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# The new contract forbids a strike by the transportation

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Manager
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The new contract forbids a strike by the transportation [#permalink]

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02 Dec 2003, 10:57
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Question Stats:

33% (00:29) correct 67% (00:09) wrong based on 13 sessions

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The new contract forbids a strike by the transportation union.

(A) same
(B) forbids the transportation union from striking
(C) forbids that there be a strike by the transportation union
(D) will forbid the transportation union from striking
(E) will forbid that the transportation union strikes
-----

This kind of a weird question.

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Manager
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02 Dec 2003, 11:41
i narrowed it to B and D....i will go with B though, hmmm...not too sure why, gut feeling...although i do not necessarily see a problem with D..

i think D has a slightly different meaning than B....it's not clear whether we are talking about the contract in the present tense (if we were i would go with B) or are we talking about a contract in development and discussing its future restrictions (then i would go with D)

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Manager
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02 Dec 2003, 17:57
I'll choose B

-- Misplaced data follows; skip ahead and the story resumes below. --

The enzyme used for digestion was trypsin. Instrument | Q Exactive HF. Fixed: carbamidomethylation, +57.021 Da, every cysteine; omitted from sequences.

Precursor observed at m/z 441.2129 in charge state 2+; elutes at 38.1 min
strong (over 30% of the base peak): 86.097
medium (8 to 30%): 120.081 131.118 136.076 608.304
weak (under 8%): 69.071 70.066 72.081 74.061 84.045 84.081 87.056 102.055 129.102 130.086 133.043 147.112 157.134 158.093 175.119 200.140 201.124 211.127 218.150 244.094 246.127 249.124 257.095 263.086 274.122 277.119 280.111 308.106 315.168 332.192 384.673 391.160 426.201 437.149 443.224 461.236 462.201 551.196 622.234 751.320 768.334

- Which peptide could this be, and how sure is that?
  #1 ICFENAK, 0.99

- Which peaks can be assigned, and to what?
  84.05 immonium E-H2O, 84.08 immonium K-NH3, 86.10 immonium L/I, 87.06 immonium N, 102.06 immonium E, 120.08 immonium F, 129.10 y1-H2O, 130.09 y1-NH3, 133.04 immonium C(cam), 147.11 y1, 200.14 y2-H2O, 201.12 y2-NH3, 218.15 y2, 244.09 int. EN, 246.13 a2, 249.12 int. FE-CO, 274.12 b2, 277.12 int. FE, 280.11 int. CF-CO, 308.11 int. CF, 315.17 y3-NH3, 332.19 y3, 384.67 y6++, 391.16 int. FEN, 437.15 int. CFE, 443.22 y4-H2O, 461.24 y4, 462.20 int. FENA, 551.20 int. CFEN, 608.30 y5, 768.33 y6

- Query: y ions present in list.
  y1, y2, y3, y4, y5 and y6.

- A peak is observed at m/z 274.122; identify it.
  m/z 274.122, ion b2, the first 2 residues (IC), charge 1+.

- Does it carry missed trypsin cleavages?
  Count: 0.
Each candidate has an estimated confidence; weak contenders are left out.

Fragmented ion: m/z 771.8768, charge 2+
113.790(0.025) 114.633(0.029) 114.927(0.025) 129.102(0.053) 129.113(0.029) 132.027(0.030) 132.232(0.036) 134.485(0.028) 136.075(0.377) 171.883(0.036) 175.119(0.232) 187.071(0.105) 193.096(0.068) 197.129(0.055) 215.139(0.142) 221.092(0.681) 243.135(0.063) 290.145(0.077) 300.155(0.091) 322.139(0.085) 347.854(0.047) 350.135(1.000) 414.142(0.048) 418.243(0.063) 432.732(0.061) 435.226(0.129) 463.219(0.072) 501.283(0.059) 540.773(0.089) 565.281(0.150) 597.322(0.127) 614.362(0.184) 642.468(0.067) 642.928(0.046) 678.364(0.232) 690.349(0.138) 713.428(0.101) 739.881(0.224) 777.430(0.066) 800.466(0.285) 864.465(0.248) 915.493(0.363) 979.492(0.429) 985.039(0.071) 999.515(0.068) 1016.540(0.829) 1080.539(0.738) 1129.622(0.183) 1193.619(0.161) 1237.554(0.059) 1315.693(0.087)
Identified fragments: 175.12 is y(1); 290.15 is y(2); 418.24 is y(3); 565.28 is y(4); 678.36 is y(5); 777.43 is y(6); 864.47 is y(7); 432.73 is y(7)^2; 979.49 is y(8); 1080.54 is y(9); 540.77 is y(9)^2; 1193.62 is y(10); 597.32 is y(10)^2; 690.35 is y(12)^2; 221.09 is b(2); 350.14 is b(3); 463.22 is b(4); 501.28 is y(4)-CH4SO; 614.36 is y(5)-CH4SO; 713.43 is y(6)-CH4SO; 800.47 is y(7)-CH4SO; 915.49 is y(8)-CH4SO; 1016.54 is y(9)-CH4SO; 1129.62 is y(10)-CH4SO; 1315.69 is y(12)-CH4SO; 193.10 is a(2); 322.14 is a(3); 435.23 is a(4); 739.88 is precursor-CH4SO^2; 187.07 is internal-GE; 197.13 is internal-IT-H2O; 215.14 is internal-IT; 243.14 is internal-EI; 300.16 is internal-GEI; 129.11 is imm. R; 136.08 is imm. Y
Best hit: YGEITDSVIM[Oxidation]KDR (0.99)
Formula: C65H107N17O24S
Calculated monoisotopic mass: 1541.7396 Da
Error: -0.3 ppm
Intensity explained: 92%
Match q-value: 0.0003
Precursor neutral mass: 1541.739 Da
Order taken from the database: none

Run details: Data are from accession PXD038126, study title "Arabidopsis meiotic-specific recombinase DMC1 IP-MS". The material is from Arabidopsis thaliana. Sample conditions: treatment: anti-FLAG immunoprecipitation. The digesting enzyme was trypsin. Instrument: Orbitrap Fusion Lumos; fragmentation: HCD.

There is no "will" meaning in origin setence, so tbe D and E are out.....
C has "there be" is awkardly for the sentence.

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Senior Manager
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02 Dec 2003, 18:26
OG question no. 100, it says "forbid to" is the correct phrase,
"forbid from" is wrong. i m not sure. so i won't choose a,b, or c. whats official ans?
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02 Dec 2003, 18:41
I beg to differ.

OG 100 says no such thing ... infact it says, and I quote, "Either of the following constructions would be idiomatic here: x forbids y to do z or x forbids y from doing z

D and E are incorrect because they make the statement a fact in the future which is not implied in the original sentence. I choose B.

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Manager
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03 Dec 2003, 07:00
Interestingly the answer is A! Bit weird but true.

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Director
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03 Dec 2003, 09:39
"A" puts the subject right beside the verb. The contract forbids a strike. The sentence is grammatically correct, terse, in the proper tense, and unambiguous.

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03 Dec 2003, 09:54
Agreed that it places the subject ....

But now the structure reads "forbids X by Y" ... which may be correct .. is it??
If the above is correct then "A" is correct as GMAT rule says 'don't fix what is not broken".